“I was nervous the first time I gave blood,” admits Brisbane mother-of-two Kim Staunton. “It was back in the day when they gave you a local anaesthetic needle before they put the donation needle in... Having two needles was even more scary than having one.”
But Kim, who was 17 at the time, faced down her fears and donated. She was relieved to discover that the process “didn’t hurt at all” and soon became a regular donor.
In the 30-odd years since that initial trip to the Red Cross, she has donated blood on 150 occasions in Queensland, where she lives, and dozens more times in Victoria, where she grew up (she’s not sure of the exact number because the Red Cross didn’t have a national recording system in the 1980s).
“It just makes me feel really happy,” says the 49-year-old. “I feel really proud knowing that I’m helping people – helping to save lives.”
She adds: “I know a lot of us don’t always have money to give, but this is something that you can give frequently – and it doesn’t cost anything.”
For Kim, who works at insurance giant IAG, donating blood has always felt personal. In high school, doctors discovered that one of her classmates and good friends needed a heart transplant, so Kim spent a lot of time at the hospital keeping her friend company.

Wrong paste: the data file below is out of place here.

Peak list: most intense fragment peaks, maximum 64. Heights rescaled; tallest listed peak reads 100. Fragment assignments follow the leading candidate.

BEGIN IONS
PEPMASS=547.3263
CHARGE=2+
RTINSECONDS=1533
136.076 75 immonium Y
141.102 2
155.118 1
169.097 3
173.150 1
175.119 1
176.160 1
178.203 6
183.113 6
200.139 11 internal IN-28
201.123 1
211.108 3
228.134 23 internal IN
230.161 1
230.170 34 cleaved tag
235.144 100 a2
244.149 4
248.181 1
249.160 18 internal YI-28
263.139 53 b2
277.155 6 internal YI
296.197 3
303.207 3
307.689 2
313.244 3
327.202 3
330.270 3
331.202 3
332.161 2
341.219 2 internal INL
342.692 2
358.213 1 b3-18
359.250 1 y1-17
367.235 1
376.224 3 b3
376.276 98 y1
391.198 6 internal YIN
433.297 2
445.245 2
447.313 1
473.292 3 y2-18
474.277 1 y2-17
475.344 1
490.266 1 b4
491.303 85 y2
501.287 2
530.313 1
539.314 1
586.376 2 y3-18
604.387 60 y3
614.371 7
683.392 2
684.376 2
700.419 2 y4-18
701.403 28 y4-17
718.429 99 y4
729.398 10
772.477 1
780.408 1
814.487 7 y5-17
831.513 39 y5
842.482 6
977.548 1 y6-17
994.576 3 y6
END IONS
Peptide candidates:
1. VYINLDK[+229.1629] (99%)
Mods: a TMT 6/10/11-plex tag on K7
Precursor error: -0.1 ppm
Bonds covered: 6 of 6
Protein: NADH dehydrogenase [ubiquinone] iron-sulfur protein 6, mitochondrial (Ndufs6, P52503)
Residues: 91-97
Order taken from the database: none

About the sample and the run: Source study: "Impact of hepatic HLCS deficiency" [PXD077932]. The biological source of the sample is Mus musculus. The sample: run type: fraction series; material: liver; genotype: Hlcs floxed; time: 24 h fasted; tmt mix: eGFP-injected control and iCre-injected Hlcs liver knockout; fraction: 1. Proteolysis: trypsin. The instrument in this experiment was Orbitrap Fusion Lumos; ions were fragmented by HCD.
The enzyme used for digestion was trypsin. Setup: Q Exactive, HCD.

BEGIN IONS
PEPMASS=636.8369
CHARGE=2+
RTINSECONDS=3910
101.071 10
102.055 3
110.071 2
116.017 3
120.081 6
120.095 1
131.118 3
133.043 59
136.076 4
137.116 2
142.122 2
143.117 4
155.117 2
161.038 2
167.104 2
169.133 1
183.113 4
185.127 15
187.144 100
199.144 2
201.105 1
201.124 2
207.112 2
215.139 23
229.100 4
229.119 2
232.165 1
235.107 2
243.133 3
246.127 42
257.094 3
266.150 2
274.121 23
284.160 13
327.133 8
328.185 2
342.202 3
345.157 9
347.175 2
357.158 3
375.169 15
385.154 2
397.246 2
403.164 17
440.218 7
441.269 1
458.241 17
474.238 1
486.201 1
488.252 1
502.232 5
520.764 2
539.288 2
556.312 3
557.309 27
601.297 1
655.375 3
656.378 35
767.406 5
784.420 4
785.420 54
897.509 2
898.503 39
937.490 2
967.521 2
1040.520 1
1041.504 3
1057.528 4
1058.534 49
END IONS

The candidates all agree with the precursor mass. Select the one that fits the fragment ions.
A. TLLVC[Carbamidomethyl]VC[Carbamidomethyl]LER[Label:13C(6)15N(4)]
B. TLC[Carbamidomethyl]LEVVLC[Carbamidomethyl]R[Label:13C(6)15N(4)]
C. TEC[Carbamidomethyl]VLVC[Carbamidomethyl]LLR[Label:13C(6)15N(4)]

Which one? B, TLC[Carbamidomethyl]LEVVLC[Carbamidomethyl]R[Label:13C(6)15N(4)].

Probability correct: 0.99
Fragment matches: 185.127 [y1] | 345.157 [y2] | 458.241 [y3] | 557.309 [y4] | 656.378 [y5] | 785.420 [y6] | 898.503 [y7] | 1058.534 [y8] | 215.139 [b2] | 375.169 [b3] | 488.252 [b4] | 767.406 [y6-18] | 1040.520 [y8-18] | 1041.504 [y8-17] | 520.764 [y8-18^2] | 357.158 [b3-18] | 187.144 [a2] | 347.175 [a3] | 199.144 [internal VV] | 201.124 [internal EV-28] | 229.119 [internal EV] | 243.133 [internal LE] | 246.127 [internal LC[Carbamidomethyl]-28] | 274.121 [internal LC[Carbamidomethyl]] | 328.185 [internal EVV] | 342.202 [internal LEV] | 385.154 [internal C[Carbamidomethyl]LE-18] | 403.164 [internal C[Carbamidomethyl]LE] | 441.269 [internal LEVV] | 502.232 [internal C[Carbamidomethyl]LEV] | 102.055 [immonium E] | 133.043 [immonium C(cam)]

While she was there, she became aware of the huge need for blood donations. “I would just see all the people in the hospital...” she says, trailing off. “It was a way to give back.”
Today, giving blood is part of her regular routine: she donates every four weeks if she is giving whole blood, or every two weeks if she is giving plasma (a component of blood that holds the blood cells in suspension). And she has no plans to stop. “I’ll keep donating until they tell me I can’t do it any more,” she says.
Kim has even made a regular donor out of her husband. “He doesn’t have the opportunity to get into a donation centre, but he donates whole blood every time the mobile bus goes past his work.”
Knowing that every blood donation can help save three lives is a powerful motivator for Kim. “As a donor, I quite often get text messages telling me that my blood has been used to save the life of motor vehicle accident victim at a particular hospital. That makes you feel really proud.”
Kim also says donating has made her a better person by teaching her not to judge others. “We see many many different sorts of people at the blood bank: all different cultures and all different backgrounds,” she says. “We see bikie-looking people come in and we see older women with their knitting. We see young teenagers there with their parents or their school groups.”
She reckons the diversity of donors is proof that giving blood makes you feel good, no matter who you are. To those who are considering donating for the first time, she says: “Give it a go. It’s not as scary as you think it is, and you will truly be saving a lot of lives.”